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From catch to customer

Words by Hannah Tapping | Images by James Strawbridge

Following the journey of Cornish fish from one of Britain’s largest privately owned fleets.

W Stevenson has been in the fishing industry for over 100 years. Now owned by parent company, Ocean Fish, sustainability lies at the heart of the entire operation. Its fishing fleet of sardine ring netters operates mainly from Newlyn, returning their catch to its market daily. Having control of their own fleet of boats, a fish market, an on-site fish monger, as well as wholesale and on-line retail sales, allows for control over the whole journey of the fish. With such vast diversity in the Cornish fishing industry – there can be up to 35 different species landed on the local markets on any given day – Stevenson and Ocean Fish work closely with local, regional, national, and international scientific and management organisations, ensuring they are always at the leading edge of sustainable fishing practices.

Alongside an expanding e-commerce site, where consumers can order fresh fish for delivery to their door, the fishmongers beside the Newlyn market offers direct sales. Run by Elaine, who was the first female master fishmonger in the country, the shop has thrived under her initiatives which include serving fresh crab sandwiches and fish tacos during the summer months, as well as running filleting courses for the faint-hearted. This is part of Ocean Fish’s mission to encourage the people of Britain to fall in love with British fish. Shockingly much of the fish and shellfish that is caught in British waters is exported and so in collaboration with Cornish development chef James Strawbridge, Ocean Fish and W Stevenson are promoting fish with easy, accessible and very tasty recipes.

Ocean Fish

“Newlyn is synonymous with Stevenson,” explains James. “It’s one of those heritage fish merchants that I’ve always admired. For me, it’s the whole notion of the fact they’ve got their own fleet and there’s traceability. I think a lot of the time, environmental and sustainable buzzwords get thrown around by businesses and there’s a danger of greenwashing. When you know exactly what boats are going out and what they’re coming back with, then you’ve got a high level of true seasonality and sustainability. You can see the boats out there catching sardines, you can speak to the skippers and I think that gives a genuine understanding of what the fish supply chain in Cornish waters is all about.”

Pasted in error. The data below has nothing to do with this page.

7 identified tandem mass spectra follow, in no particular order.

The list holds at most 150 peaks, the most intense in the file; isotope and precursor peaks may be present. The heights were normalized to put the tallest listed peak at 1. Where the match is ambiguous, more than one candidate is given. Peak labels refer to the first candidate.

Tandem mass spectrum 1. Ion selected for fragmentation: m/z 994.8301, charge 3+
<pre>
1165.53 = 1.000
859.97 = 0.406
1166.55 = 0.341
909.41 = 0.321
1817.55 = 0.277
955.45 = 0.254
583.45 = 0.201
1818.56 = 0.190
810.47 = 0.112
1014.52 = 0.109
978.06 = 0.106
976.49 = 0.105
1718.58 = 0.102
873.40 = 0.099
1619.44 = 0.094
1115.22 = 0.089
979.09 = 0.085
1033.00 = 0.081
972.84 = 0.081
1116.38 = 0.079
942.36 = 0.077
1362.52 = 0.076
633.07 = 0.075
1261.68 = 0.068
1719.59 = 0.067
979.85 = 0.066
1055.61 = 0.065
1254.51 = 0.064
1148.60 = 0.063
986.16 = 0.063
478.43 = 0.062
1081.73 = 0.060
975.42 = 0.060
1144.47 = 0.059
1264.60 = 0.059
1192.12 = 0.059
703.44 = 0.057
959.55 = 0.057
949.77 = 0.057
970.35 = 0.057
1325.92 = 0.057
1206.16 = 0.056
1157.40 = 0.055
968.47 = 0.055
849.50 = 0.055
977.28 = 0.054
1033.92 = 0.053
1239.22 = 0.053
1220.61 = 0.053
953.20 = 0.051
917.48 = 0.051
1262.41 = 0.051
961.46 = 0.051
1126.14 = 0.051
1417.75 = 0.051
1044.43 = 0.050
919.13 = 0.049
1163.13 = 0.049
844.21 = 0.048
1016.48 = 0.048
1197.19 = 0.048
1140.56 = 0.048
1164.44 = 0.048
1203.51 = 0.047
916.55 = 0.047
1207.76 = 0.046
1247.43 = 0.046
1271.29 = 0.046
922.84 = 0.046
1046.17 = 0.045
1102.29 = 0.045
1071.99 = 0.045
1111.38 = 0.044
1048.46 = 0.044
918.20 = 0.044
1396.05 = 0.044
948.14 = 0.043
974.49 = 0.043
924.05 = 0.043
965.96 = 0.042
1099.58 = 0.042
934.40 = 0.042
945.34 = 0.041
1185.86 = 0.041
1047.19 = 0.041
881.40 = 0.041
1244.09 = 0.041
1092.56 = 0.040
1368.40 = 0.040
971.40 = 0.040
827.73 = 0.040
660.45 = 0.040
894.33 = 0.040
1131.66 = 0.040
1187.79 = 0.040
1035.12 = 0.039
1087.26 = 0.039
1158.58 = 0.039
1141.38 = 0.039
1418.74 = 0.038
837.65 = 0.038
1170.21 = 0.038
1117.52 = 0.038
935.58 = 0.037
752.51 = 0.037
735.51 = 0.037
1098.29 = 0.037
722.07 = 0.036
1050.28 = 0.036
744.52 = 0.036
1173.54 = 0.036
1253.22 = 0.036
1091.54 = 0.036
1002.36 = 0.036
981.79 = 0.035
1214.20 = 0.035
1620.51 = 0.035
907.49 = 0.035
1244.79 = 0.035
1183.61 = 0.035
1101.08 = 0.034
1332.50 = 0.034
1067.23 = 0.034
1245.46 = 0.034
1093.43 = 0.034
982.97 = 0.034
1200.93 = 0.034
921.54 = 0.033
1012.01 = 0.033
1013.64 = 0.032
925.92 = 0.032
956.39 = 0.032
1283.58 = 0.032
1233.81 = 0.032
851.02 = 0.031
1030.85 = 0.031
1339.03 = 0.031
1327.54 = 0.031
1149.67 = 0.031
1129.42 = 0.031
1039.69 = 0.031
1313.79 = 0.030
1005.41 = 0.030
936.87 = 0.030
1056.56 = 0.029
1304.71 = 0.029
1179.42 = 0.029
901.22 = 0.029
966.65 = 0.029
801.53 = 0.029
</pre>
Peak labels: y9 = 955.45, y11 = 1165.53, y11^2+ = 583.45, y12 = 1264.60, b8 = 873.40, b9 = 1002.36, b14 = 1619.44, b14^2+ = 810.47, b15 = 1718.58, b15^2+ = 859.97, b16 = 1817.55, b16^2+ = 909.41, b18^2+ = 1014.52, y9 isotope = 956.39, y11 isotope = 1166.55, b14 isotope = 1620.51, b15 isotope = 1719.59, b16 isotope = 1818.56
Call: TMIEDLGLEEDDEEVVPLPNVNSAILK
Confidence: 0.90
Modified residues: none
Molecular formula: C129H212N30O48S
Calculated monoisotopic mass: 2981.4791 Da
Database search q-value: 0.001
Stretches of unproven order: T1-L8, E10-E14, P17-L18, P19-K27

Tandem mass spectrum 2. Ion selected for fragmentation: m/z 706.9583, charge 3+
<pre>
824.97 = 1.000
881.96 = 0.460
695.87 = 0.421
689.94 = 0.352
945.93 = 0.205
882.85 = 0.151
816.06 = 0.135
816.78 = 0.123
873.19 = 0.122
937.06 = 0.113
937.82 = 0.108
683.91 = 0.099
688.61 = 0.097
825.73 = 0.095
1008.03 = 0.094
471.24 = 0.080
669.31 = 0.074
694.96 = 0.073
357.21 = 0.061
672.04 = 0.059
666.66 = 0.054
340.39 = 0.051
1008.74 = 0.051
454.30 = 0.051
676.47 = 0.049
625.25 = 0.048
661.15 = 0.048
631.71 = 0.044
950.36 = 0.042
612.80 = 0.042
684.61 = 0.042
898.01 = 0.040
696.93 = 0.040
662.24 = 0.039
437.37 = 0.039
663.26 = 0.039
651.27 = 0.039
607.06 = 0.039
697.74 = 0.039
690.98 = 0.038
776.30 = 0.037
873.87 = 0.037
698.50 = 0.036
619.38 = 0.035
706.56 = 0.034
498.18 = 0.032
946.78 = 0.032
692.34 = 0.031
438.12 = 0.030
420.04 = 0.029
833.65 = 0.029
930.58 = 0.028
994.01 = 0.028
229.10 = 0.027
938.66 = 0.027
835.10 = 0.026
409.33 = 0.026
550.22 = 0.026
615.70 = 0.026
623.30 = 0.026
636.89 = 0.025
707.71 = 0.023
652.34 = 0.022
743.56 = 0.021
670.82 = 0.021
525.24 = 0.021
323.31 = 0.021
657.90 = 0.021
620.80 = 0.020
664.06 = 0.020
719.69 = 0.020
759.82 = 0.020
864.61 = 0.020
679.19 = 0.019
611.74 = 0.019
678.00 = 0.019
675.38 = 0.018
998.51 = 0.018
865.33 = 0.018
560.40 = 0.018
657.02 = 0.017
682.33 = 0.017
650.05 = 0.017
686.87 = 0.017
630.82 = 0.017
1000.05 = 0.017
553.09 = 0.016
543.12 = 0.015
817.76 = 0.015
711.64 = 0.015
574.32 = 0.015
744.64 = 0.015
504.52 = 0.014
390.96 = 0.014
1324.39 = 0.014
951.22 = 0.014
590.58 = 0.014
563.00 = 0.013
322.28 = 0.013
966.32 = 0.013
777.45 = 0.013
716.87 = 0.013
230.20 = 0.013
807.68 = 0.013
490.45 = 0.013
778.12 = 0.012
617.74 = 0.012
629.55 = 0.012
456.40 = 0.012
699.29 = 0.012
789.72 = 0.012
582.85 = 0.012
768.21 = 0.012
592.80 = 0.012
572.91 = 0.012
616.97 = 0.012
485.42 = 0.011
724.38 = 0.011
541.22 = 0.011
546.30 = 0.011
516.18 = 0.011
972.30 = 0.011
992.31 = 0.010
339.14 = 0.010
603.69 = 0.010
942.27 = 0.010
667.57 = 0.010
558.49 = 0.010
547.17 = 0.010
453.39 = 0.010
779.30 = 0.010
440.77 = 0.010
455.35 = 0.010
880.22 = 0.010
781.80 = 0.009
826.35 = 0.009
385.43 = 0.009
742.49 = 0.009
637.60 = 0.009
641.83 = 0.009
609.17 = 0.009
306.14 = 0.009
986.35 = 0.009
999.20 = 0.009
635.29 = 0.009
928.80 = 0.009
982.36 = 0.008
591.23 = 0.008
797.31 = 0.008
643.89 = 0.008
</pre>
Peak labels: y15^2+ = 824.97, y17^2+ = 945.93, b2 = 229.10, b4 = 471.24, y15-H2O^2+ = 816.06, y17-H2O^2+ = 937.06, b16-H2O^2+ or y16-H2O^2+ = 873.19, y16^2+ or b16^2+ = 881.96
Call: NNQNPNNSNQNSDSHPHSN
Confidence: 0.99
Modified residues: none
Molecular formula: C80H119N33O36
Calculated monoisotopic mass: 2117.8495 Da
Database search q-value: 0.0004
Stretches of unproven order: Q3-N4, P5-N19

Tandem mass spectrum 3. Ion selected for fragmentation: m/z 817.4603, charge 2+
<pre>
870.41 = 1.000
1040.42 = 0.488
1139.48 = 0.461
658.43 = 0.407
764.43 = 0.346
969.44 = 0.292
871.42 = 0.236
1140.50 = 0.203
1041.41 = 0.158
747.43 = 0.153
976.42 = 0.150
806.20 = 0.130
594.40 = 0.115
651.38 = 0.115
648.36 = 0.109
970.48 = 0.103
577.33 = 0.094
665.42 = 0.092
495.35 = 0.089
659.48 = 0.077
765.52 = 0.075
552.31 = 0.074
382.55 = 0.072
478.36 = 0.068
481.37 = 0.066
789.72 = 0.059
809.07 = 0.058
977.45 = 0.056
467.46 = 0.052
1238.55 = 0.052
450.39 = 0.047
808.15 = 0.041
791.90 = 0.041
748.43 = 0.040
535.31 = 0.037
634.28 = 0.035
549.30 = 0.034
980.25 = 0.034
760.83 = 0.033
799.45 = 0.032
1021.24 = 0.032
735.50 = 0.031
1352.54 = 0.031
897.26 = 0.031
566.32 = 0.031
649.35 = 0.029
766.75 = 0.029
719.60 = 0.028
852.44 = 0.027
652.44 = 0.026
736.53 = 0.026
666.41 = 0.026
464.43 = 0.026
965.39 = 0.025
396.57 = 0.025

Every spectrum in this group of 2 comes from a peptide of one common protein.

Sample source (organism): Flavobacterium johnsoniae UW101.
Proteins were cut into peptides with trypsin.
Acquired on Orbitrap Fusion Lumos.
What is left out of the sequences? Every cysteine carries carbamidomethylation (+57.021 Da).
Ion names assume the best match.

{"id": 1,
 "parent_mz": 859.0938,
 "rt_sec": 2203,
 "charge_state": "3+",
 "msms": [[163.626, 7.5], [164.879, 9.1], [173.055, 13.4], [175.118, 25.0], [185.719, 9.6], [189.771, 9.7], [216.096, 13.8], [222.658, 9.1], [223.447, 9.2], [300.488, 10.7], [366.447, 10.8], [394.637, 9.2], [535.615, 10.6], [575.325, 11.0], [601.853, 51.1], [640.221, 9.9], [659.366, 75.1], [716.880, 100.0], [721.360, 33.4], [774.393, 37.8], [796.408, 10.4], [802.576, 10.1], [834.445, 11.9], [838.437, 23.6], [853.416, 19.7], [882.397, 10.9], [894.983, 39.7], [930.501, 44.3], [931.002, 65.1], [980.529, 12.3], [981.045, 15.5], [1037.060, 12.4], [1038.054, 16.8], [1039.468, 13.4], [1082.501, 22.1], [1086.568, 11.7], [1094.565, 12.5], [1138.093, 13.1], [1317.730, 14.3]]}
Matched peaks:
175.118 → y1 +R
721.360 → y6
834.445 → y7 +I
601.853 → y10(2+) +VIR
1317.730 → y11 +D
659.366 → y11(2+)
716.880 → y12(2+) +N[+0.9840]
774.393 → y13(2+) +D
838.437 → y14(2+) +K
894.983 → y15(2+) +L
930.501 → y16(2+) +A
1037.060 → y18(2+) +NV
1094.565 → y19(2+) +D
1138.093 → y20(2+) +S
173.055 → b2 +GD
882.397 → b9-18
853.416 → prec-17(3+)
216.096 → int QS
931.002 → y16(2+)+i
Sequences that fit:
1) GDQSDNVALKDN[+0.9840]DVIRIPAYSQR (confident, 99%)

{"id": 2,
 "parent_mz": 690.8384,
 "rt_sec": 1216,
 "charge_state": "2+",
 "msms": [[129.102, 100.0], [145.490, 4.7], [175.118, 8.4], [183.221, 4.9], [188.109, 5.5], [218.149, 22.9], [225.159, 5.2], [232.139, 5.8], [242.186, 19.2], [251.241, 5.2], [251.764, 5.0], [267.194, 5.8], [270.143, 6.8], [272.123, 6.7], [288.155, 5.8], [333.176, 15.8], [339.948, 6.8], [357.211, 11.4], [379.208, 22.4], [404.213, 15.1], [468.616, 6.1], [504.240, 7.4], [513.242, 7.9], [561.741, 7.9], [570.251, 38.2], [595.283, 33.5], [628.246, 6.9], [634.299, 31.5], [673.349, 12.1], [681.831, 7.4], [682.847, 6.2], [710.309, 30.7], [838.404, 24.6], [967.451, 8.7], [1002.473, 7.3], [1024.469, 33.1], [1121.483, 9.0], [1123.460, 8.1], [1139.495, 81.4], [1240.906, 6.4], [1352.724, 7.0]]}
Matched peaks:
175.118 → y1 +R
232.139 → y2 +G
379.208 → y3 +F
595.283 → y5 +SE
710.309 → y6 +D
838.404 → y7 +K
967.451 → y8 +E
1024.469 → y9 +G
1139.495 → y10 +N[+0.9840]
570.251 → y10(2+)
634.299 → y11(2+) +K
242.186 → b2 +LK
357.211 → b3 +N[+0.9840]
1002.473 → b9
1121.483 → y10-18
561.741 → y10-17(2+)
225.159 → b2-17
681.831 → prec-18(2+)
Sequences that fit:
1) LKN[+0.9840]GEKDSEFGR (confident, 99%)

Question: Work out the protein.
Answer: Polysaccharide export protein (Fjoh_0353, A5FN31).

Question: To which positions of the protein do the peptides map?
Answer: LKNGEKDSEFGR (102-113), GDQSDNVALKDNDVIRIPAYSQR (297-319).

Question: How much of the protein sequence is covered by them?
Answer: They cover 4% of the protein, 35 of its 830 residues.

James goes on to say that while there is a lean towards buying higher welfare meat, seasonal vegetables and supporting local dairies, when it comes to seafood very often consumers will opt for the big sellers such as salmon, cod, and haddock, which feels very national: “I’m personally much more focused on regional foods now. Many years ago, I cooked my first Stargazy pie and I remember learning of Newlyn’s and Cornwall’s rich pilchard (or sardines as they are also known) history. If you’ve got a place you can go and buy fish that hasn’t left the county then that doesn’t get more local. If I’m getting some monkfish, I’d much rather it comes from Cornwall, supporting not only the fisheries and that journey towards sustainability, but also, it’s in turn supporting local communities.”

For James the thing that stands out most with local fish is the variety: “Alongside my favourite Cornish sardines, MSC hake, monkfish and megrim sole are not only delicious but also good for you. Often, species such as megrim and king crab are shipped to Portugal and Spain, so it’s about educating people with recipes so that they are not afraid of cooking them.” He recommends keeping it simple and celebrating the fact that if you buy local then your fish won’t have seen a factory. It will simply have been landed, put on ice, before making the short journey into the kitchen.